New claims for unemployment are flat and ongoing claims are slowly decreasing as of middle of June 2021.

New claims for unemployment are flat compared to three weeks ago. Ongoing claims for unemployment at the state and federal level are declining, slow though the decline may be.

Number of weekly new claims for unemployment was 406,000 three weeks ago and 412,000 the most recent week. The increase in the most recent week offset the decline in the previous two weeks.

Most recent data shows ongoing claims at the state level dropped from 3,602,000 three weeks ago to 3,518,000 in the most recent week, for a net decrease of 84,000. There was an increase two weeks ago, large drop last week, and essentially no change this week.

The number of new claims is still double the average from before the pandemic.

Purpose of these posts on economic statistics is to help all of us keep current on what is going on in the overall economy.

Revised number of weekly new claims in state programs over the last four months to show the trend:

  • 728K – 3/27/221
  • 590K – 4/24/21
  • 406K – 5/22/21
  • 412K – 6/12/21

Following graphs show the devastation from the economic shutdown.

New claims

New claims for unemployment by week since the start of 2020:

As mentioned above, the top of this post shows a graph looking closer at the new claims since 9/5/20.

Continuing claims

The number of people covered by unemployment insurance who are continuing to draw checks is extremely high. The number has been declining. However if you look at the following graph the changes been very small since early March. A huge portion of the drop in number of people drawing state unemployment has been offset by increase in number of people drawing extended benefits at the federal level.

Continuing claims in state programs since start of 2020:

Let’s take a closer look at the continuing claims at the state level only since 10/3/20. Notice the relatively flat line for quite a few weeks now and the distance between the last seven months and the normal claim levels before the shutdown:

Continuing claims in state and federal programs

When people exhaust their state level unemployment coverage, they become eligible for the extended federal benefits, called the Pandemic Emergency Unemployment Compensation program.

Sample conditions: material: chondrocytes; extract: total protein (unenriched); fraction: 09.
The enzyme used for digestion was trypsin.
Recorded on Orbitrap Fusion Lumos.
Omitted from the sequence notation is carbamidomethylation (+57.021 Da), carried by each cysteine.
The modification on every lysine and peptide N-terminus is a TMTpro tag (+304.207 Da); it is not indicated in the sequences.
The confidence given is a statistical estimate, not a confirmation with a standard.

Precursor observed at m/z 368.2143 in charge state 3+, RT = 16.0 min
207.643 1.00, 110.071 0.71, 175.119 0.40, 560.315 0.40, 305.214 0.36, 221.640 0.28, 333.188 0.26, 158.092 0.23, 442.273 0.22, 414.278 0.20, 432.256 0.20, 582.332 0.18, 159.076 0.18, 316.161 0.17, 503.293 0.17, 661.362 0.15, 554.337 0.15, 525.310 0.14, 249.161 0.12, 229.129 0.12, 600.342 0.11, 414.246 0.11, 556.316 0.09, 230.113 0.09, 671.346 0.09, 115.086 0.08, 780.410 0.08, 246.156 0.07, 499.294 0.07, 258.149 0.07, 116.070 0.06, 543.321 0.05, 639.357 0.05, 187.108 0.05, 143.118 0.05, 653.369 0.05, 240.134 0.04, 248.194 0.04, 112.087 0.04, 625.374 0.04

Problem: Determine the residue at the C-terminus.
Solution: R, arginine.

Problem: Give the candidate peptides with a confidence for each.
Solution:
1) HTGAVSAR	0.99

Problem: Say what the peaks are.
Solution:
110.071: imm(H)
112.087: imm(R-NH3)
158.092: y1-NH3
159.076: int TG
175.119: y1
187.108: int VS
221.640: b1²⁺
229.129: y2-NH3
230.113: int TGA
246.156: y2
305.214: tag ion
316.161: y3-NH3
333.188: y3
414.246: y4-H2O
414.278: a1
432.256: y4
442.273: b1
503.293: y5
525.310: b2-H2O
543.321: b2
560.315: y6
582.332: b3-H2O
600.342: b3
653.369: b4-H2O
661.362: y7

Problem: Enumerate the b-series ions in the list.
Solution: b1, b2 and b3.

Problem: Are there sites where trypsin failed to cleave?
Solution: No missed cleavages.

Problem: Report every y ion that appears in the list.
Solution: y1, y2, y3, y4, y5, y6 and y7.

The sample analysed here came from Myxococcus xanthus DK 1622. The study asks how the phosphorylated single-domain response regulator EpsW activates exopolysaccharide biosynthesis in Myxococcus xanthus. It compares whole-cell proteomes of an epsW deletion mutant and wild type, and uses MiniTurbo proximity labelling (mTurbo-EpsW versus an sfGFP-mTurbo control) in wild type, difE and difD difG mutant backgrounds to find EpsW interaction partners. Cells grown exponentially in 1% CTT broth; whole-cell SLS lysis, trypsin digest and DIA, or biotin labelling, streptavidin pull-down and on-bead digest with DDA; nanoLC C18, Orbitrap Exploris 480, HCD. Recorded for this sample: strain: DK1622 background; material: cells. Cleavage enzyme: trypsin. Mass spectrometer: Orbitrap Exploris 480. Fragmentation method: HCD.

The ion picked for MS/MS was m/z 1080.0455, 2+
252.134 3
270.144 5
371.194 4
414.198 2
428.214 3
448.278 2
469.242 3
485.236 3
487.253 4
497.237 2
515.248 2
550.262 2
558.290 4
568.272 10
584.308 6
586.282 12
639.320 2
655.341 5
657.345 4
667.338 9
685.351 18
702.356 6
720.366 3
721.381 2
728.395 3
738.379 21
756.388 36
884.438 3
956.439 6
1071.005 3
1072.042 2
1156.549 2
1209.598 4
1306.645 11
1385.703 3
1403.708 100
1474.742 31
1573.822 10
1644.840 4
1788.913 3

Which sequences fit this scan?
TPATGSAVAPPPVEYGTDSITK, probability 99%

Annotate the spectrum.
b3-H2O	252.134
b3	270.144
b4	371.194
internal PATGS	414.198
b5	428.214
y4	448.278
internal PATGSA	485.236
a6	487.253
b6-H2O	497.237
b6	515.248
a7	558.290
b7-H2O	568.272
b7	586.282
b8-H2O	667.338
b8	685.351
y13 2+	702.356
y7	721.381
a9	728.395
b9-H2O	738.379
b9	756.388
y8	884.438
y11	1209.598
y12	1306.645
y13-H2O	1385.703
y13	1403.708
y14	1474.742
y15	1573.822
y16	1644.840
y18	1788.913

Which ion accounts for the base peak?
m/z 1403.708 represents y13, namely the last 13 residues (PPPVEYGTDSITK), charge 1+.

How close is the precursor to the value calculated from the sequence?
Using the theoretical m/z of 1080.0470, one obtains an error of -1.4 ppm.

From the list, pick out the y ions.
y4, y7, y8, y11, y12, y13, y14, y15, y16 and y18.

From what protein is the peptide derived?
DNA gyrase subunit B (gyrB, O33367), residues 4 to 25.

For many months, the count of people who left the state-level programs was essentially offset by increases in the people covered by the extended 13 weeks in the federal program. In recent weeks the number of people in the federal program has been dropping a bit. The number of total covered unemployed is relatively flat since the first of April.

Looking at the following graph shows a relatively flat line since late October 2020. If you draw a line at the low points in the last seven months and a line at the high points you can visualize sort of a ‘trading range’, with fluctuations between 8.5M and 10.5M in the seven months since 11/7/20.

Graph of state coverage and extended federal coverage:

To provide a clearer picture of the trend, let’s look at the combined federal and state ongoing claims in three-week increments:

Looking at the three-week increments shows slow improvement from 9/26/20 through 1/30/21 with slow improvement since then. You can see the number of people entering the federal program offsets the people exhausting their state-level benefits. Total unemployment tally kinda’ sorta’ looks stagnant in relation to what a healthy economy looks like.

Insured unemployment rate

The proportion of people who are covered by unemployment insurance who are unemployed is also included in the weekly report. As you can see the insured unemployment rate is continuing to drop.

For a closer look, check out the insured unemployment rate since the start of October 2020, showing little change in recent weeks:

 Data source

Weekly press release from the Department of labor: Unemployment insurance weekly claims. At the end of the report you can find weekly data for this year. Page 4 has a table containing all the numbers I extracted for weekly update to these tables.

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